September 24, 2017

Good Friday

Is 52:13-53:12
Ps 22
Hb 10:16-25
John 18:1-19:42


“By a perversion of justice he was taken away. Who could have imagined his future?”

Another translation renders the rhetorical question thus: “Who cared about what was to become of him?” Who cares?

It is Friday, Good Friday. Tell me what is so good about it: A poor guy being executed in a mishandling of justice in order to appease rage and fear of the authorities in charge? The offering of a scapegoat to the people to believe that justice was served and sacrifice to God was made? What is good about this Friday when God abandoned the world and the most beloved of its creatures? What is good about this? Are we forgetting Luther’s admonition when he said that a theologian of glory calls evil good and good evil, while a
theologian of the cross calls the thing what it actually is? So tell me what is good about it.

Or call it for what it is. Desolation Friday? Wretched Friday? Agony Friday? But we know better, don’t we? We know that it is good because it bought us our salvation. It is good because God sacrificed the beloved one on our behalf. It is good because on this day our brokenness was atoned. It is good because it made us good in
spite of ourselves. It is good because we know what the outcome is. It is good because tomorrow is Saturday and the alleluias are coming back. We know that it is good because all is well that ends well. And the eggs, chocolate, marzipans are being prepared. It is good because tomorrow is Saturday and Easter Sunday is on the wait. We know that it is good, because after the long readings for today, this is not the end of the story. We know that it is good because there are only some hours to wait for what is sure to come, the Saturday vigil, the intonations of alleluias, and, of course, a good meal with family and friends. It is good, because we know that at the end glory defeats gore, wonder will undo the wound, and splendor will shine over spite. We just know it.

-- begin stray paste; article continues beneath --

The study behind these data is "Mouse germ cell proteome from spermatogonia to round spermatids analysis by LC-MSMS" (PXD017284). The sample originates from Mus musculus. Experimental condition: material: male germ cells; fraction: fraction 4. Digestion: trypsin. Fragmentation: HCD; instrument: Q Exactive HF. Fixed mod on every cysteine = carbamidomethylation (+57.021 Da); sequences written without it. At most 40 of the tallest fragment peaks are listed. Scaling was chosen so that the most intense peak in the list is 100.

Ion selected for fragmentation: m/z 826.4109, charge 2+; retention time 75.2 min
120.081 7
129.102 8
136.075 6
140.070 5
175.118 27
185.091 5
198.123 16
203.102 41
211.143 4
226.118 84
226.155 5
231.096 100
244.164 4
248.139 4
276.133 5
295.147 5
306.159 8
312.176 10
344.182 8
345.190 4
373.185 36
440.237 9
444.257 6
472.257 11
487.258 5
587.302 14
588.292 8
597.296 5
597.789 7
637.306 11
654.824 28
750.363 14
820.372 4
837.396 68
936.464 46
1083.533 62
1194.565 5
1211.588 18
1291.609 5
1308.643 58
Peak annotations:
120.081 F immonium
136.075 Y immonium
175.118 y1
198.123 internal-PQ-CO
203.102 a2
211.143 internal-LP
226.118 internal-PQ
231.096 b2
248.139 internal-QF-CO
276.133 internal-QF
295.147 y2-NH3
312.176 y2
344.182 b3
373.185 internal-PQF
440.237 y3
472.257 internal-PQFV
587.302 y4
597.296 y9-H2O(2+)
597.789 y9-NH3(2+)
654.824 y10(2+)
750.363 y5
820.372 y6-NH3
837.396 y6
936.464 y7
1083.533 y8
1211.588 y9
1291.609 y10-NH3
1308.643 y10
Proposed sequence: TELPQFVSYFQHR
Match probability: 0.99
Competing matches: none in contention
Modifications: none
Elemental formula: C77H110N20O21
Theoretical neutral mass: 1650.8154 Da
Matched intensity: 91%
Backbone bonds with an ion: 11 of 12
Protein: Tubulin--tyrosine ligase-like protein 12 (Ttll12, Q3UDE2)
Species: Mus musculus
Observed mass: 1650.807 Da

Yes, we know that the story did not end there. But I am afraid we know too much. We know a bit too much. We know the story of Jesus, but not the way we know the story when the results of a blood test, of a scan, or a biopsy say this ominous word “positive.” We know the story of Jesus, but not the way the Haitian or Chilean victims of recent earthquakes knew or even know now theirs. We know the story but not the way the
people of Congo or Afghanistan know theirs; not the way when tragedy visits and tomorrow is an unfathomable thought; not the way the person who receives another decline letter in a row of dozens in applying for a desperately needed job. We know the story of Jesus, but not the way the family and friends of Kaia and herself knew about her story last Friday. We know the story, but not in the way when pain strikes and abandonment is felt quenching the flickering flame of hope’s last candle. We know too much about the story of Jesus, that we don’t care any longer about the journey because we know the destination, the happy port of arrival, the glorious end.

We know too much as to slide over a single word in the long gospel lesson of today, a severe word that is not a transition, but an end. It is one word only in the original text; one word but decisively ultimate: tetelestai, it is finished, it is over. When I think I know the story of Jesus, I realize that I know it because I did not hear or have been cavalier in regard to that one single word, telestai; story, there is no more; not for us; not on Friday!